'Unearthing the Dream' by filmmaker Pam Uzzell gives the experience of integration from the perspective of a totally black high school as they integrate in their senior year to a white high school in the years of Civil Rights in Arkansas and in the country. An interview with Pam about the film made clear the distinctions of this work and the value of it now. It is important that the process of integration at the level of its participants be known to us rather than disappearing into the culture. It was a struggle. It is a struggle. The film won Best Documentary in a film festival in Arkansas this past fall, and has been recognized as a contribution on many levels. The editing, music and material of the film draws you into the experience of this integration seen through the eyes of the students of Malvern, Arkansas. There is the feeling of being allowed in, and not driven to any particular viewpoint or position.
Hot Springs Film Festival
The Hot Springs Film Festival 20 minutes away from where the film was shot, also acknowledged this independent documentary featuring the people who attended Malvern's Black high school. In the film, the students speak from where they are now and look at the past and what it communicated to them as participants in this life changing historical period of transition and desegregation. When the film was presented in Hot Springs, Pam comments, those students, now in their 50's and 60's were present at the filming and engaged in a lively exchange at the Question and Answer part of the evening. In the film, as in their attendance and participation in the Hot Springs Film Festival, their pride in what they lived through is evident.
Those students in the film recognized that the generation that proceeded them, their parents and grandparents, had very high expectations of them, and life was quite different in Malvern, Arkansas as compared with other segregated areas. What you see in this film is an "incredible amount of self worth and confidence that they express and attribute to their families and community," the filmmaker says in gratitude to the subjects of the film.
Their parents were visionary, the participants say in the film. They could imagine their children to be doctors, lawyers, even though that never existed in their lifetime. There were no black fireman, no black policeman, but the parents and the teachers constantly expanded the high school students of Malvern of notions of what was possible.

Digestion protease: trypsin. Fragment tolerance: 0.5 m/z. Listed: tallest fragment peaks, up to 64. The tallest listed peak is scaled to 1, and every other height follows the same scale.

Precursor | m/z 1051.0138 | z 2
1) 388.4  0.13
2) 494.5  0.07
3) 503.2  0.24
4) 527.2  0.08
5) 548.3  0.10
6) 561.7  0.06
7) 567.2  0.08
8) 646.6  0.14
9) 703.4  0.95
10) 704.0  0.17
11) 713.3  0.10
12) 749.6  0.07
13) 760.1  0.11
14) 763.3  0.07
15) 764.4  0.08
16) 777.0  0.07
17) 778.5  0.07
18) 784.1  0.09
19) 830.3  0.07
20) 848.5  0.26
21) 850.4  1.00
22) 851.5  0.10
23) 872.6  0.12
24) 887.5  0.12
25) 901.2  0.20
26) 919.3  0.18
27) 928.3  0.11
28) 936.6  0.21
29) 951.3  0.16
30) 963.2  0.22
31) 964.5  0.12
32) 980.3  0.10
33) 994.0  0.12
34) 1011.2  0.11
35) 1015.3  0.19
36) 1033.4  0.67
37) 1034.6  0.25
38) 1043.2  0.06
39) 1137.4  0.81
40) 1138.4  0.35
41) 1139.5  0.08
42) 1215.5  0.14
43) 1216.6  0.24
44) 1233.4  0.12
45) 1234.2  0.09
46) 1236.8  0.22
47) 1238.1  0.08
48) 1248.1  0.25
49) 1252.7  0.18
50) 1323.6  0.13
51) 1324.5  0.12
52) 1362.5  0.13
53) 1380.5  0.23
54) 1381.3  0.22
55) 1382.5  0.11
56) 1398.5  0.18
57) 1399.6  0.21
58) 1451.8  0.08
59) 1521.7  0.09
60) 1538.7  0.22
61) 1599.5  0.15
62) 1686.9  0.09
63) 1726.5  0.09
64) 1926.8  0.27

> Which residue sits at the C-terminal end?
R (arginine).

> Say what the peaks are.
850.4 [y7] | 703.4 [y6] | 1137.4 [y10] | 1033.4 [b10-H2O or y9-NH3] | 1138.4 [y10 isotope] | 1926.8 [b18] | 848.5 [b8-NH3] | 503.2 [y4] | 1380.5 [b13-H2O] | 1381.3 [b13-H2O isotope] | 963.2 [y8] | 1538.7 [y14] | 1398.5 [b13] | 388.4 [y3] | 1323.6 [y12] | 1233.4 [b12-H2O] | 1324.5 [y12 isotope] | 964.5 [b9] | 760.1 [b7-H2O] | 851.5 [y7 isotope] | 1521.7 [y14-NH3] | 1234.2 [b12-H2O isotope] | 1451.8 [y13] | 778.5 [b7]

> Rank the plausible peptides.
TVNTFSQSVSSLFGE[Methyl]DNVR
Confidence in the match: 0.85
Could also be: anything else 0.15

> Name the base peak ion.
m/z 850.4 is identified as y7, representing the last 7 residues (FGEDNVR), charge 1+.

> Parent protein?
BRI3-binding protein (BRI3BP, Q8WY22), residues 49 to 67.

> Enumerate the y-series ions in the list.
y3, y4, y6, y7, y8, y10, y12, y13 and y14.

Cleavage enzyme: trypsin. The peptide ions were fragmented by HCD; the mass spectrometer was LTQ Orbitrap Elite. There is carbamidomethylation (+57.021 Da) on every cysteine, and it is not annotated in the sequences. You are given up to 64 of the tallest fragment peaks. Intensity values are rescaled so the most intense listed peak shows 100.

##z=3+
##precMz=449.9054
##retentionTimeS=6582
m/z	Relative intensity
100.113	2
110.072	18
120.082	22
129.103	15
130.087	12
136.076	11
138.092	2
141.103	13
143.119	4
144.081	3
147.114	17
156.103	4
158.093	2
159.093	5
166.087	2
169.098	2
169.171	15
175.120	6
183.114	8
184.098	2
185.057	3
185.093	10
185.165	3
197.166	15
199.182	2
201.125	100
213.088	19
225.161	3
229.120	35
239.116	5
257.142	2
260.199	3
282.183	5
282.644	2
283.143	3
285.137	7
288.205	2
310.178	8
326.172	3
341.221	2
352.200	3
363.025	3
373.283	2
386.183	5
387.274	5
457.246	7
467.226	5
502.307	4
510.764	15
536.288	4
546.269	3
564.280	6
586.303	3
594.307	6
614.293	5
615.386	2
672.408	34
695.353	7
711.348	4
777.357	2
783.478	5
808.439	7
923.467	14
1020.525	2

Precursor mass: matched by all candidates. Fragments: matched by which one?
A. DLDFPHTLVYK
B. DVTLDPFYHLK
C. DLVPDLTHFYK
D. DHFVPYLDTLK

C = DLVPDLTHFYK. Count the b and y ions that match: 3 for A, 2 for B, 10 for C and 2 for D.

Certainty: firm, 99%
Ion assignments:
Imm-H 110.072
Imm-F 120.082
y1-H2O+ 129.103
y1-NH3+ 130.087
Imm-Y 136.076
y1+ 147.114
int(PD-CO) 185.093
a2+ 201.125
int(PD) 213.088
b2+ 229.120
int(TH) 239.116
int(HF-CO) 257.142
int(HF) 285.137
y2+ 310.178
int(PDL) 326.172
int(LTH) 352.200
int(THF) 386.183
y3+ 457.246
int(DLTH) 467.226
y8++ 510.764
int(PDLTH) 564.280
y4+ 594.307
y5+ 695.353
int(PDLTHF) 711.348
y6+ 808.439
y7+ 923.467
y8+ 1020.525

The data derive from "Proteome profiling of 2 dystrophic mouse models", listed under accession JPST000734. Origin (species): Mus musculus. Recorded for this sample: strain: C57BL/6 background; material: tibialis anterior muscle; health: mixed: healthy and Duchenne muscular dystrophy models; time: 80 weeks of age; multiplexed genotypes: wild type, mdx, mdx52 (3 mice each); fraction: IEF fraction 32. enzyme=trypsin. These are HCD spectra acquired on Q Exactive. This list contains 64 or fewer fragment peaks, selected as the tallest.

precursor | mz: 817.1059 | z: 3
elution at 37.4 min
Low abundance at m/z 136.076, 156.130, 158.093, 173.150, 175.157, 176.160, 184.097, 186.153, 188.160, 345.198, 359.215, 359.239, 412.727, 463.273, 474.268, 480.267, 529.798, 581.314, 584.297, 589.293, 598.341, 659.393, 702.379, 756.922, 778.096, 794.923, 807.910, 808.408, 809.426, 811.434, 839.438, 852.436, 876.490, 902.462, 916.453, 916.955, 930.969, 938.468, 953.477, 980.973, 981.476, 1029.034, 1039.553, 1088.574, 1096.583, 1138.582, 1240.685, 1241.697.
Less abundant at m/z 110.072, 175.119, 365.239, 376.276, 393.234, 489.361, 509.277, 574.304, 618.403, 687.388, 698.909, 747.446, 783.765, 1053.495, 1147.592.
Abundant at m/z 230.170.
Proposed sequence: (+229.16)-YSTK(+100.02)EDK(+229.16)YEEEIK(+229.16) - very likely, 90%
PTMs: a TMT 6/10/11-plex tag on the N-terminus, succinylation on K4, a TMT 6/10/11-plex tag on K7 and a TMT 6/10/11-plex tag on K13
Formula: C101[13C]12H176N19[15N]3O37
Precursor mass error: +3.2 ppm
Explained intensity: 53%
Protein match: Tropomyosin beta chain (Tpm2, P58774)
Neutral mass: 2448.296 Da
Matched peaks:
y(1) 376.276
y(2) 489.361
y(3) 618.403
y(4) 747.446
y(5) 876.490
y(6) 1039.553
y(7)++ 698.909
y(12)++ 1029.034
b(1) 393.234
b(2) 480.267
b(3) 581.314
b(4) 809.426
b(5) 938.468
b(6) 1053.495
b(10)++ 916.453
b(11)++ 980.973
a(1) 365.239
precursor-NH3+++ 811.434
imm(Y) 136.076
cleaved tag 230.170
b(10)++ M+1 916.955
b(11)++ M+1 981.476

The changes that came were bittersweet, Pam observes, for the people in the film. Integration did take place and the people in the film have lived to see the first African American President. They believe none of that could have happened without integration, but they present the personal cost to them as well. In their black high schools, their bands, their churches, their football teams, their cheerleaders- their identity was embedded and rewarded, but did not transfer to the new mixed race high school.
"I think that's always going to be a painful point for them. They've had forty years or more to reflect on this and I think for alot of them, some really life altering and potentially traumatic changes happened for them personally in the transition of integration," observes Pam.
'Unearthing the Dream' to be presented Wednesday March 6th, 2013
"People of age 50 and over see this film as validation of the history they lived through. People in Berkley for instance see a very similar picture of that experience. Desegregation is a good thing, most people would agree, but what is at stake is loosing the integrity of the identity and community as is evident in the film," Pam states. "Segregation is inherently bad for all people. I think people think that the African American community came to the white high school with empty pockets, but this film shows they were creators and brought much from their experience. They brought their talents, their music, their sports and their dreams."